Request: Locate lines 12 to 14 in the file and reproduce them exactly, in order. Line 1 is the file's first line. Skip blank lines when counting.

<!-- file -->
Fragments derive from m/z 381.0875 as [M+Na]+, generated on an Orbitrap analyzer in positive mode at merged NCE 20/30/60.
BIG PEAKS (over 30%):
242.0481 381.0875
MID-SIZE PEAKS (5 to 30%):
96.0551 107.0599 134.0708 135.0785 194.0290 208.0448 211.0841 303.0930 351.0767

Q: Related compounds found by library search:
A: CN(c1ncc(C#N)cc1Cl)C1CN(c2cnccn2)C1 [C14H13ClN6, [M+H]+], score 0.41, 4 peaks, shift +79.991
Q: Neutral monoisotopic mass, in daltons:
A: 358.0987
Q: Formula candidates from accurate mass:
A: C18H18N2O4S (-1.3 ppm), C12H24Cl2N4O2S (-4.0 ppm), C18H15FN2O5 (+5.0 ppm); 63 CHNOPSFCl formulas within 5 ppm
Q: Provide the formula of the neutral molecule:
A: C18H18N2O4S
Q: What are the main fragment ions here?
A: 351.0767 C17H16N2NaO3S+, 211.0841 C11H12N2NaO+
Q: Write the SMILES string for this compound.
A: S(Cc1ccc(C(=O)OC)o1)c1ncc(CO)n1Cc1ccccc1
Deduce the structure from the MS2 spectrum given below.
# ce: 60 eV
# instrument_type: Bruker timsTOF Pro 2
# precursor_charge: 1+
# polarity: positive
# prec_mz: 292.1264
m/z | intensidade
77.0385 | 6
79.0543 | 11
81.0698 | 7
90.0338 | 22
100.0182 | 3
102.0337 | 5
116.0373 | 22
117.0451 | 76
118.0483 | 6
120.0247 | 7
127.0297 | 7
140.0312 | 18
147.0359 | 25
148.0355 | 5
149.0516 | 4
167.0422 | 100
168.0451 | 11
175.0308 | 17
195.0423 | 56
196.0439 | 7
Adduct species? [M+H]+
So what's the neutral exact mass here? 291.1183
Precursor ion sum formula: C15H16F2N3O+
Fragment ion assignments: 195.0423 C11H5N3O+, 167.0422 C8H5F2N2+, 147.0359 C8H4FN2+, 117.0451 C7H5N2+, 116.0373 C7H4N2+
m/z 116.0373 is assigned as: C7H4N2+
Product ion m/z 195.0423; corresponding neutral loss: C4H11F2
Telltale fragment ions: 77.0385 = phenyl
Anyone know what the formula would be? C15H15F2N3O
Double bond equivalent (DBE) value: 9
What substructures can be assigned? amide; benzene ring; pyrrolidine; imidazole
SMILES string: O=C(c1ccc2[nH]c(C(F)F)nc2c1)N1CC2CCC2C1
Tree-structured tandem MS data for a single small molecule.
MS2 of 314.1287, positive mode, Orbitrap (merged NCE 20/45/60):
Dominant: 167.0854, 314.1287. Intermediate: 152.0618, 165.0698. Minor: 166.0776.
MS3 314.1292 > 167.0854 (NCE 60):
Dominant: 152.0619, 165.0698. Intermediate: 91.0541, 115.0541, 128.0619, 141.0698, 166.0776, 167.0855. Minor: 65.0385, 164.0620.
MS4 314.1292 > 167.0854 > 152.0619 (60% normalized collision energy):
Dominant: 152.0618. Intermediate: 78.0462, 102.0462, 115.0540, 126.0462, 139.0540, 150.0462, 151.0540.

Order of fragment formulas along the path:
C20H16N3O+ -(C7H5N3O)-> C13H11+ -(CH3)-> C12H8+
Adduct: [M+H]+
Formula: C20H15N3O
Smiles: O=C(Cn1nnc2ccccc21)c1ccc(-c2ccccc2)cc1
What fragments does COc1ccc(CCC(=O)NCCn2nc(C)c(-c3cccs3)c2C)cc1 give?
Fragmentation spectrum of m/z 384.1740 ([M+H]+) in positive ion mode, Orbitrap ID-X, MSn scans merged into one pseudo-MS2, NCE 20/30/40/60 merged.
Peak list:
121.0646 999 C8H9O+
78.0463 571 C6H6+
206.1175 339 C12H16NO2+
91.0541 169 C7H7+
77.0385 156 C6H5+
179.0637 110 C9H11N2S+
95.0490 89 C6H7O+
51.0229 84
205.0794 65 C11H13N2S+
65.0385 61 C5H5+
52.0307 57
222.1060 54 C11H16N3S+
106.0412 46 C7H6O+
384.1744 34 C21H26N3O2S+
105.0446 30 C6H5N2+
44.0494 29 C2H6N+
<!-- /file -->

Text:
Q: Provide the formula of the neutral molecule:
A: C18H18N2O4S
Q: What are the main fragment ions here?